PyFITS: FITS files in Python
In this article, we provide examples of using the python module PyFITS for working with FITS data. We first go through a brief overview of the FITS standard, and then we describe ways for accessing information in FITS files, using convenience functions defined in PyFITS. PyFITS offers facilities that provide more advanced access to information in FITS files, but these will not be discussed here. Perhaps, a future article will discuss these.
These instructions are based on the PyFITS Handbook (link is to a PDF file), which has exhaustive information on the facilties provided by PyFITS.
FITS stands for Flexibile Image Transport System, and is the IAU recognized standard for storing astronomical data.
A FITS file consists of one or more header and data units, referred to as HDUs. An HDU consists of a header, which describes the data contained in the HDU, followed by the data itself. The first HDU is called the Primary HDU. Other HDUs, if present, are referred to as extensions.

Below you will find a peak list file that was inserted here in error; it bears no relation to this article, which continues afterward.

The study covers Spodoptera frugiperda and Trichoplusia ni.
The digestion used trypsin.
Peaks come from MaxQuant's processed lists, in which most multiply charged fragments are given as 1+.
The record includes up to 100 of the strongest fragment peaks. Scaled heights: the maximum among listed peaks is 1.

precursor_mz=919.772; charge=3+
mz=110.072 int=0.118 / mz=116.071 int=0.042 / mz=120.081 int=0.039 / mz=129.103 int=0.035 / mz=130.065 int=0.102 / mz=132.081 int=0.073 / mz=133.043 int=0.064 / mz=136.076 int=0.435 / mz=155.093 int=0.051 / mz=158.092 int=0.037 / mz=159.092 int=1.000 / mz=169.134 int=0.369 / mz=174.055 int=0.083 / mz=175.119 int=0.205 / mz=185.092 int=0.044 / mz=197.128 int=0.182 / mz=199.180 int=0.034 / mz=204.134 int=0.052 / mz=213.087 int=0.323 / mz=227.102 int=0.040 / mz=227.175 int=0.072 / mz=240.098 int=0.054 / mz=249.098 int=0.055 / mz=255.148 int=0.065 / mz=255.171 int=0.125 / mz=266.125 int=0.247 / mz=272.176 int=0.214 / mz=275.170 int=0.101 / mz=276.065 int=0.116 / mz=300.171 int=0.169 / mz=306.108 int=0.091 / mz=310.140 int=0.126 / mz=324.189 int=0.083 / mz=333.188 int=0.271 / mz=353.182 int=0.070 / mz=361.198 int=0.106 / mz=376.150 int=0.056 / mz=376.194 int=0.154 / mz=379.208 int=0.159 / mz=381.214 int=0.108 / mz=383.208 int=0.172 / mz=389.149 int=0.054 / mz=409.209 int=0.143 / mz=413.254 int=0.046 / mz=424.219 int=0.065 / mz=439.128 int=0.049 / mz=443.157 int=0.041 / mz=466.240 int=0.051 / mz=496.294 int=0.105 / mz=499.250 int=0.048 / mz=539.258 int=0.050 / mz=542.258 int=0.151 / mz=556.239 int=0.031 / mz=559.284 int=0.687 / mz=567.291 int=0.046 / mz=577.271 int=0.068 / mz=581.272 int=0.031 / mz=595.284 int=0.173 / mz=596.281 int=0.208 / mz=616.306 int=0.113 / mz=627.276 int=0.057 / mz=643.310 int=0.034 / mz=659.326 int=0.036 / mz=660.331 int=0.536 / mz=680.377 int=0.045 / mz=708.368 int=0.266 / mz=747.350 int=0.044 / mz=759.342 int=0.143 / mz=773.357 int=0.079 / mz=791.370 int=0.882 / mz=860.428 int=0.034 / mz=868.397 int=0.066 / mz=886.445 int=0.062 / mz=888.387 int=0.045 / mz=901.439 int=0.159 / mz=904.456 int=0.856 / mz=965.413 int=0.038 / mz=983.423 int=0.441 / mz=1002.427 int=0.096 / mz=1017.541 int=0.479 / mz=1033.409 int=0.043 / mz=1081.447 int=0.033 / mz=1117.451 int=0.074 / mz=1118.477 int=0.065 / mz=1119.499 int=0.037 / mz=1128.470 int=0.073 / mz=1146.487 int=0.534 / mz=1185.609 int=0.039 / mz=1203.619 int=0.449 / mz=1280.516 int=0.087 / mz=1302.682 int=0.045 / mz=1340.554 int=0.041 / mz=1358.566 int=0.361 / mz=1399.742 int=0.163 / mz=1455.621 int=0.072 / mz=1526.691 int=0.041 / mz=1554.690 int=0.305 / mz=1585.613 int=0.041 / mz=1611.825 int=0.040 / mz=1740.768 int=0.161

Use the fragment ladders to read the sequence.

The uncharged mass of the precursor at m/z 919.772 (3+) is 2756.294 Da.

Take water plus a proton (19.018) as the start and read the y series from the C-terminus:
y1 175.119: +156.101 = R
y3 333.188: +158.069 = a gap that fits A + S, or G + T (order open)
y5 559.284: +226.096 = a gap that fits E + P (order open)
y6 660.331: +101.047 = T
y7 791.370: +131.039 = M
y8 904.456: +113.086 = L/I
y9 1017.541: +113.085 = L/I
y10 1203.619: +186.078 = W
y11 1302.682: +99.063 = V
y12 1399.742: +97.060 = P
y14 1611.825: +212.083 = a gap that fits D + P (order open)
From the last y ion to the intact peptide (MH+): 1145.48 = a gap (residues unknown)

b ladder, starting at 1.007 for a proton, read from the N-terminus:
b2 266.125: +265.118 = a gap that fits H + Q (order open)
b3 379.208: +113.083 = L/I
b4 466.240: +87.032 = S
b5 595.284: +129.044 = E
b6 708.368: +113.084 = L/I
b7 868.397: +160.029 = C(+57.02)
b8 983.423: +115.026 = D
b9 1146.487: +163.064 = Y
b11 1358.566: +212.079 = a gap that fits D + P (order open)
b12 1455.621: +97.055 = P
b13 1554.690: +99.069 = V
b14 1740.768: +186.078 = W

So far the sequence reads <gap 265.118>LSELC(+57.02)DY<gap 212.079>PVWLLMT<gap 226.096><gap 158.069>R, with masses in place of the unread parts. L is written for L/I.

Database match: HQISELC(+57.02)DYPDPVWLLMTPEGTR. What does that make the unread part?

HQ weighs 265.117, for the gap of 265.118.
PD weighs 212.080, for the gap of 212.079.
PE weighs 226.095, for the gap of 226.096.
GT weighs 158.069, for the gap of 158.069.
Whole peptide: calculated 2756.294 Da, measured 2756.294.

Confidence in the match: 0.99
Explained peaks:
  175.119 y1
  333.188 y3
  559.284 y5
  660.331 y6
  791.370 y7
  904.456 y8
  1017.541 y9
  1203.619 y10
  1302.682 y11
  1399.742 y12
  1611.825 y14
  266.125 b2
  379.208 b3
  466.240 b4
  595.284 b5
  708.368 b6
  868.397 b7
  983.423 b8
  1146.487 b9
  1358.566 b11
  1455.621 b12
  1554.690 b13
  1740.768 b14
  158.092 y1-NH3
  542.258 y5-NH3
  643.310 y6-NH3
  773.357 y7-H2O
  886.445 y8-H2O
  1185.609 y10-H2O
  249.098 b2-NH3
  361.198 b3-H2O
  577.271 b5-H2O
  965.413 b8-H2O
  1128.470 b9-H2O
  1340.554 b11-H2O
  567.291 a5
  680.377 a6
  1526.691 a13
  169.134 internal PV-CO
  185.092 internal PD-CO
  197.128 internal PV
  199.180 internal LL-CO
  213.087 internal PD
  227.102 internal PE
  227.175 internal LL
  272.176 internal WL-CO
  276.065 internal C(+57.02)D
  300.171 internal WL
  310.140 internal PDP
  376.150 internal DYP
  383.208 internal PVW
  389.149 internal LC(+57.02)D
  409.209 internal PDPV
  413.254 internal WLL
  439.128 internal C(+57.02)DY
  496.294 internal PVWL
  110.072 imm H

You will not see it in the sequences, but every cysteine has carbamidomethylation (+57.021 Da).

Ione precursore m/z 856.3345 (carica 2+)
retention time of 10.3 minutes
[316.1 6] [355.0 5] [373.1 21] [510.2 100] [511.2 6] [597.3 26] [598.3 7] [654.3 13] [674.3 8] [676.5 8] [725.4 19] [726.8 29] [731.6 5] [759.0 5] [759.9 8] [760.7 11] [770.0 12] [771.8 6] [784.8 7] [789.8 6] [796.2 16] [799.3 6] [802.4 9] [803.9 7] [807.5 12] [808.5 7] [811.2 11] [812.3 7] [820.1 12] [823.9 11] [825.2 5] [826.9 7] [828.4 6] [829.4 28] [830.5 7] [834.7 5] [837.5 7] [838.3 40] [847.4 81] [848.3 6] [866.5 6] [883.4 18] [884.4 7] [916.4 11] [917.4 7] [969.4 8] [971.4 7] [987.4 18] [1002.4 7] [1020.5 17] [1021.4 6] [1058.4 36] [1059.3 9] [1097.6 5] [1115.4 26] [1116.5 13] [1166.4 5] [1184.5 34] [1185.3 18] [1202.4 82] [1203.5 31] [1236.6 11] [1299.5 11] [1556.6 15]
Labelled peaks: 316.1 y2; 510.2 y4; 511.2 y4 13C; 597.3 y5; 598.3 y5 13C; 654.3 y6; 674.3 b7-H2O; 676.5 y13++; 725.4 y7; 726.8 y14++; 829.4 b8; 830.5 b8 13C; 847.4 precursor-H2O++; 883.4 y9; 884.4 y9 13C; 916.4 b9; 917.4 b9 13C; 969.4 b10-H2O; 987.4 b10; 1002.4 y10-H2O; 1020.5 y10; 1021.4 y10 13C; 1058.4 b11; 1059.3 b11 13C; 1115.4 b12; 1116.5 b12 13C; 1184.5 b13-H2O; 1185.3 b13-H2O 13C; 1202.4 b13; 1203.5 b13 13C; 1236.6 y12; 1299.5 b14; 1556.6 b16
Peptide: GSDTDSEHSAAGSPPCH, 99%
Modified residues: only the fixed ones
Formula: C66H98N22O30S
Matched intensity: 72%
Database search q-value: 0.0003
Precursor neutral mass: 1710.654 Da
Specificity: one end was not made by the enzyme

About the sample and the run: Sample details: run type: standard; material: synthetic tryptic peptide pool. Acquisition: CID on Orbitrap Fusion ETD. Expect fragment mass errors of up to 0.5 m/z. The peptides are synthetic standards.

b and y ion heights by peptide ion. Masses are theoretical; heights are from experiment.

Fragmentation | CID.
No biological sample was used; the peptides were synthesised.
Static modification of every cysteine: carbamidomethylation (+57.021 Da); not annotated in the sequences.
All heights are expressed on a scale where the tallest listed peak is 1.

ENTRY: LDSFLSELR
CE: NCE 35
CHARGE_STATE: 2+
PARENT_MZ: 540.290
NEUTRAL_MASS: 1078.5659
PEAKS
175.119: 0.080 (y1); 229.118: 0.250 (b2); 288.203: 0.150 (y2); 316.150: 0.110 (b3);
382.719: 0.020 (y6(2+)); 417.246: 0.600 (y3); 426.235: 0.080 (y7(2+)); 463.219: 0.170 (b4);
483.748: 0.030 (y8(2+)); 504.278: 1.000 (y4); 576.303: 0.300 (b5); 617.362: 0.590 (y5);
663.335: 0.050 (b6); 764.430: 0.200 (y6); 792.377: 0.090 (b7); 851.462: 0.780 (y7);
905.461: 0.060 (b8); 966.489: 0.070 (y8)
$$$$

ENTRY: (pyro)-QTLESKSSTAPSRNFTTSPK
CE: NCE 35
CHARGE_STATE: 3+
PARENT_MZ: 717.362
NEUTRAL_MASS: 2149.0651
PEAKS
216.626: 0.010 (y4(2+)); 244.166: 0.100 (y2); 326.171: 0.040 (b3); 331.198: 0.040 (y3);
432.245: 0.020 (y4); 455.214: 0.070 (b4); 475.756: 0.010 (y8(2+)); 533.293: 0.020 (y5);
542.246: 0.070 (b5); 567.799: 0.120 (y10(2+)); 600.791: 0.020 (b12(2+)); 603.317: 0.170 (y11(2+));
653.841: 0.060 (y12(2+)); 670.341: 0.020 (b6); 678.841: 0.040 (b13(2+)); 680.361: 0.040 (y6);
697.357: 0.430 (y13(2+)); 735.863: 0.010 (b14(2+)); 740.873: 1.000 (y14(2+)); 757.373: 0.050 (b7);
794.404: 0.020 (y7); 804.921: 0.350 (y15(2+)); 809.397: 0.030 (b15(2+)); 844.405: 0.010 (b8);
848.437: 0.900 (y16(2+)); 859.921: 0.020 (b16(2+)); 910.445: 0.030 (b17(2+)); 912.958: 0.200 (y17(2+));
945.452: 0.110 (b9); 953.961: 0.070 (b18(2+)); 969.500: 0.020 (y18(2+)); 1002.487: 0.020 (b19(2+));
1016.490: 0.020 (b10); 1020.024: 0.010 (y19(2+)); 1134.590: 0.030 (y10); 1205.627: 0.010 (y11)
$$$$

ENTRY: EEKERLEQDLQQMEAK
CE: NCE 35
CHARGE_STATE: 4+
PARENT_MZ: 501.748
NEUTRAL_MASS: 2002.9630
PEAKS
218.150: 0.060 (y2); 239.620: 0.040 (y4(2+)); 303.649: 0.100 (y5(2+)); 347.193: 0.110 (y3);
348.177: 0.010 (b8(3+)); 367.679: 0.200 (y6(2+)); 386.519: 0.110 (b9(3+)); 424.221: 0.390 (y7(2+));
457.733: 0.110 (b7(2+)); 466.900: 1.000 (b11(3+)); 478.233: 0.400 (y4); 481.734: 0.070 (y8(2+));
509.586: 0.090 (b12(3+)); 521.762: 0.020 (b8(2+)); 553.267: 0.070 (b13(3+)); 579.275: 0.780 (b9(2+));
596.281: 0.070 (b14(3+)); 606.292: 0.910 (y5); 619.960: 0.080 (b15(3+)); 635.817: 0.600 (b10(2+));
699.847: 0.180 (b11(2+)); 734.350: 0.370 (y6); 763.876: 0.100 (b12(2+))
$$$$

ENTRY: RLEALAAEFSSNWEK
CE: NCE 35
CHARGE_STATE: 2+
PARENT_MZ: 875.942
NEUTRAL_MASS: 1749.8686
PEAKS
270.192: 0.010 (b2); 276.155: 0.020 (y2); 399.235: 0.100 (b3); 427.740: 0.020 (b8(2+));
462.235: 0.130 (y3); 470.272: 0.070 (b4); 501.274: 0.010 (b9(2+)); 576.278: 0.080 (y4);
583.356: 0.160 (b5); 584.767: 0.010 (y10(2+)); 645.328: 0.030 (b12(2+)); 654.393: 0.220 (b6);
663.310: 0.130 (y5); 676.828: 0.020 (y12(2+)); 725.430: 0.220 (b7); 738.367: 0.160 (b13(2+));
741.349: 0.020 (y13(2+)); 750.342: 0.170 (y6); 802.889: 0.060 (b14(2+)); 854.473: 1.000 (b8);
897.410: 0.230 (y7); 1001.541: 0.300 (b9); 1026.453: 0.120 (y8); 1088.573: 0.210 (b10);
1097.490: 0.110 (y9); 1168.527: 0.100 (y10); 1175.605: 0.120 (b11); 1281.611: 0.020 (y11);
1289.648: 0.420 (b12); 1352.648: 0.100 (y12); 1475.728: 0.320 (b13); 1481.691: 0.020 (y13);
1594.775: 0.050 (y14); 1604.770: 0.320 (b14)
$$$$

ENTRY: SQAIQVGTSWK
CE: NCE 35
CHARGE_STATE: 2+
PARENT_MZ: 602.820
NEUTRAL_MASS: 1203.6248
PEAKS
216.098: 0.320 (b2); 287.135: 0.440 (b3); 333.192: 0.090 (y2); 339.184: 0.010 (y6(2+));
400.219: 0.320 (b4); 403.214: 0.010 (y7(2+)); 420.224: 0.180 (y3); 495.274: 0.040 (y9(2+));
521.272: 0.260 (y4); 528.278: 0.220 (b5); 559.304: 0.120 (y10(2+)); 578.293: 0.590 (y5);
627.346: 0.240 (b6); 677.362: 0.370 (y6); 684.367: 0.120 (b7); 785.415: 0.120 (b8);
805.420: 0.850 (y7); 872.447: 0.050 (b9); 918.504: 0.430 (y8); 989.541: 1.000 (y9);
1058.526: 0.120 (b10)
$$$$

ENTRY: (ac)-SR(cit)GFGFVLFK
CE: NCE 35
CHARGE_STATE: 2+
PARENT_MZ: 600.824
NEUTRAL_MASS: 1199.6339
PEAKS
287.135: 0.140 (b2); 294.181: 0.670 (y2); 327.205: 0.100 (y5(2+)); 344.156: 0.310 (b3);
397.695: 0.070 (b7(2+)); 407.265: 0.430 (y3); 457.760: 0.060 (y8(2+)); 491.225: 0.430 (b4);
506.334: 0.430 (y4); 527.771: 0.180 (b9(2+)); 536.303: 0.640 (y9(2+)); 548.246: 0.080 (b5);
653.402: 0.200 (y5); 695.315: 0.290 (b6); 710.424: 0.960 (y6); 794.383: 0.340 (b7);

In a valid FITS file the data part of an HDU can be empty. The simplest valid FITS file is one with just the header of the Primary HDU. A FITS file with only the Primary HDU is refered to as a Basic FITS file or a Single Image FITS (SIF) file. A FITS file with extensions is referred to as a Multi-Extension FITS (MEF) file.
A header consists of records, also called card images, each having a maximum of 80 characters. A record contains a keyword with maximum length of 8 characters, an "=" sign at the 9th position, a space at the 10th position, followed by a value for the keyword. A "/" after the value of the keyword indicates the beginning of a comment for the record and the characters from that point, through the 80th character becomes the comment. The only characters allowed in a header record are ASCII values 32 to 126. A record can be a blank record in which case the entire record will be filled with ASCII space character (ASCII 32). The special keywords HISTORY and COMMENT, do not use "=" sign and simply uses positions 11 to 80, to store the value.
There is a set of standard keywords, some mandatory and others optional, defined in the FITS standard. Document describing the standard is available from the FITS Support Office. In addition to these there are many non-standard FITS keywords that are used quite frequently. The exact keywords included in an header depends on the type of the data in the data part of the HDU. A list of standard and, non-standard but frequently used, keywords is available at http://fits.gsfc.nasa.gov/fits_dictionary.html. In addition, "World Coordinate System" (WCS) information is stored in keywords defined in appropriate standards, which are also linked to at the above url.